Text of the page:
Editor’s note: Everyone has a story to tell. The Leader wants to tell those stories through this monthly feature titled “Bios of Bear River.” Each month we will feature a Valley resident chosen randomly from our subscribers’ list. We hope you enjoy reading about your friends and neighbors – and be ready, yours might be the next number we call.
Jim and Lanise Hall of Garland started out miles apart – and miles away from the Bear River Valley. But 30 years together have created the perfect combination of urban practicality and rural resourcefulness.
Jim said he loved growing up in the Uintah Basin. Until he was 17 years old, his family lived on the reservation in Fort Duchesne, where his father worked with the Bureau of Indian Affairs. There was rock climbing and lizard chasing on one side, fishing and frog catching on the other. It was the perfect life for this dyed-in-the-wool country boy.
Lanise’s upbringing took place in the metropolis of Colorado Springs. Although it, too, is surrounded by towering mountains and hiking trails, tadpoles and trout were about as foreign to her as million-dollar high rises were to the reservation.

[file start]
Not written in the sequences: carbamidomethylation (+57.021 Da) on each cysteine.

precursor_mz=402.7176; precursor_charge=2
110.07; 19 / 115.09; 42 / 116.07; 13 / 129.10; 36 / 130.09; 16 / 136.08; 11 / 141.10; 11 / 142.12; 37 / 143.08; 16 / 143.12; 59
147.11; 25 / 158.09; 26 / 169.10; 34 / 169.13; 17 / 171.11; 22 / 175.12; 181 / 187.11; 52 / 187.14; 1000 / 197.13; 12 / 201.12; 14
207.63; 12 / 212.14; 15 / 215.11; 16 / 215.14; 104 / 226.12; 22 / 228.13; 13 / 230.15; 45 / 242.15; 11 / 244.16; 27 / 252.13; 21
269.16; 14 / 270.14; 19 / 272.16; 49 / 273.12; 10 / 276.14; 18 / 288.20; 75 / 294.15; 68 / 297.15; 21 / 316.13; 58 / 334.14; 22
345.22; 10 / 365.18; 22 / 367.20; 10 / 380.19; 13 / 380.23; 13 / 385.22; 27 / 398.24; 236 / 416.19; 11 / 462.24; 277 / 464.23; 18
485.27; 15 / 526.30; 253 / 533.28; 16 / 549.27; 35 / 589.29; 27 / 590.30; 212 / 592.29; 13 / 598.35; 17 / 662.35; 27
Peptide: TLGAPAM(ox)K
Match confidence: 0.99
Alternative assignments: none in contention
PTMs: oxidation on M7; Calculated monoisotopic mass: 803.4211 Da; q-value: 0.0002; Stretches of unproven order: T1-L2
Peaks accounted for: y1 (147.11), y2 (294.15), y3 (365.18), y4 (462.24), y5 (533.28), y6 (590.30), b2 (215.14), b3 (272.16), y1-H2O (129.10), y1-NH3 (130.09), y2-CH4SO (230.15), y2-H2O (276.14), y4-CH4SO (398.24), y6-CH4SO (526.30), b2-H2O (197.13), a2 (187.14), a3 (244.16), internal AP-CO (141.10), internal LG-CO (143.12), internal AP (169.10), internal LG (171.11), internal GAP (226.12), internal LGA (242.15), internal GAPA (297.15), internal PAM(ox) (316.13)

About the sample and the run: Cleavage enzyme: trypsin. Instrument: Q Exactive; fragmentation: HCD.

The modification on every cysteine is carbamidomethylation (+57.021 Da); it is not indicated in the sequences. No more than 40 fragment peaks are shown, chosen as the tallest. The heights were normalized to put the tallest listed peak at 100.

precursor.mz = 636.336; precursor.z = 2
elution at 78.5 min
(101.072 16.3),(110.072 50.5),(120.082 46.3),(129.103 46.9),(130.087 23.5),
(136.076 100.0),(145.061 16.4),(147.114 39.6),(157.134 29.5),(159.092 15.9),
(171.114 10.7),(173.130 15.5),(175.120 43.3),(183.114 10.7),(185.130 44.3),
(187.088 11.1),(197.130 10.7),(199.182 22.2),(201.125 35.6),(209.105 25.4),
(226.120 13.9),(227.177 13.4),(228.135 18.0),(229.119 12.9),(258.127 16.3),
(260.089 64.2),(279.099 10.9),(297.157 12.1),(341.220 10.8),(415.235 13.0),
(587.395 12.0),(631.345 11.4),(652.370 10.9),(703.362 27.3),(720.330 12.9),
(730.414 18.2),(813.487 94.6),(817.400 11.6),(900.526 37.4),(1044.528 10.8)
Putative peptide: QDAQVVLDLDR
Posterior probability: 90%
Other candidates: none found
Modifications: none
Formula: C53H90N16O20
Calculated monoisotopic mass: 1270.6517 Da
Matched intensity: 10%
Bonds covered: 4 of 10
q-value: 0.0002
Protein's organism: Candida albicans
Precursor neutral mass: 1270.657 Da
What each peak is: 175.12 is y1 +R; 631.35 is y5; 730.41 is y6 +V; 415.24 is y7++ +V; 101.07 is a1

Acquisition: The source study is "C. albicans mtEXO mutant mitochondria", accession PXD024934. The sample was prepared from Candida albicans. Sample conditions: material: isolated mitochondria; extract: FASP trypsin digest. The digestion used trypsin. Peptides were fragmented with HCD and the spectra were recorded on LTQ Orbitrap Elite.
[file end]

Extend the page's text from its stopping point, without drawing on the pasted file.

Still, this city-bred girl had her eye on an “outdoor” occupation, at least long enough to take a summer job working for the Forest Service in Spanish Fork Canyon, constructing trails on Mt. Nebo. There she met another summer hand by the name of Jim who had the “much less arduous” task of measuring timber.
The two struck up a friendship. Before the summer was over, they had exchanged addresses. But she was headed back to Ricks College and he was planning on a mission for The Church of Jesus Christ of Latter-day Saints in the big city of St. Louis, Mo.
Lanise said she wrote faithfully to Jim and when he returned home, the two reconnected. “I guess I was the last one standing,” she joked of her good fortune in besting a few other female letter-writing friends.
For more on this story pick up a copy of this week’s Leader.